Bold statement incoming: the 49ers need money to re-sign those guys. 

They also need money for next year’s draft class, which will probably include an extra fifth-round compensatory pick from Emmanuel Sanders departing in free agency. The figures aren’t set for rookie pay next season, but signing their rookie class this year, which mainly counted just Javon Kinlaw and Brandon Aiyuk’s salaries took up about $4.34 million in cap space.

They can use the money created with this Ford restructure (and potentially extending/restructuring Jimmy Garoppolo’s contract next year) to make that easier. They’ll probably also cut Robbie Gould, who’s due a non-guaranteed $5.25 million and would still save nearly $10 million by cutting Ford next year, even with the extra $3.16 million he’s now due.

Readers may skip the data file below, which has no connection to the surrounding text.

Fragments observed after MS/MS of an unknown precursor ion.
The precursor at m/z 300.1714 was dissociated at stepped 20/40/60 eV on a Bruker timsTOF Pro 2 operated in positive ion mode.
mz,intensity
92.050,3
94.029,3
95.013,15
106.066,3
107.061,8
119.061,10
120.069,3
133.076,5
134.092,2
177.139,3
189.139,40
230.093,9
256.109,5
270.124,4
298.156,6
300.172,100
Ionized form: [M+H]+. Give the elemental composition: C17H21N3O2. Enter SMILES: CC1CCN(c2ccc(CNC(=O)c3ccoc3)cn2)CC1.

In kicking the can a bit on Ford, the 49ers have given themselves additional flexibility to sign a free agent or acquire one in a trade, or save this money for extensions and/or re-signing. The cap downside of this move is putting $3.16 million in guaranteed money on the books for each of the next three seasons, and if the team chooses to pursue a free agent, they’ll make their cap situation tighter next year. Though, if they do use that money this year, it will likely be for a proven, quality player in the league, which is not exactly a scenario that will have fans pulling their hair out.

At the very least, the Ford restructure allows the organization the option to make signings now if needed and if not, they’ll protect their cap space for next season.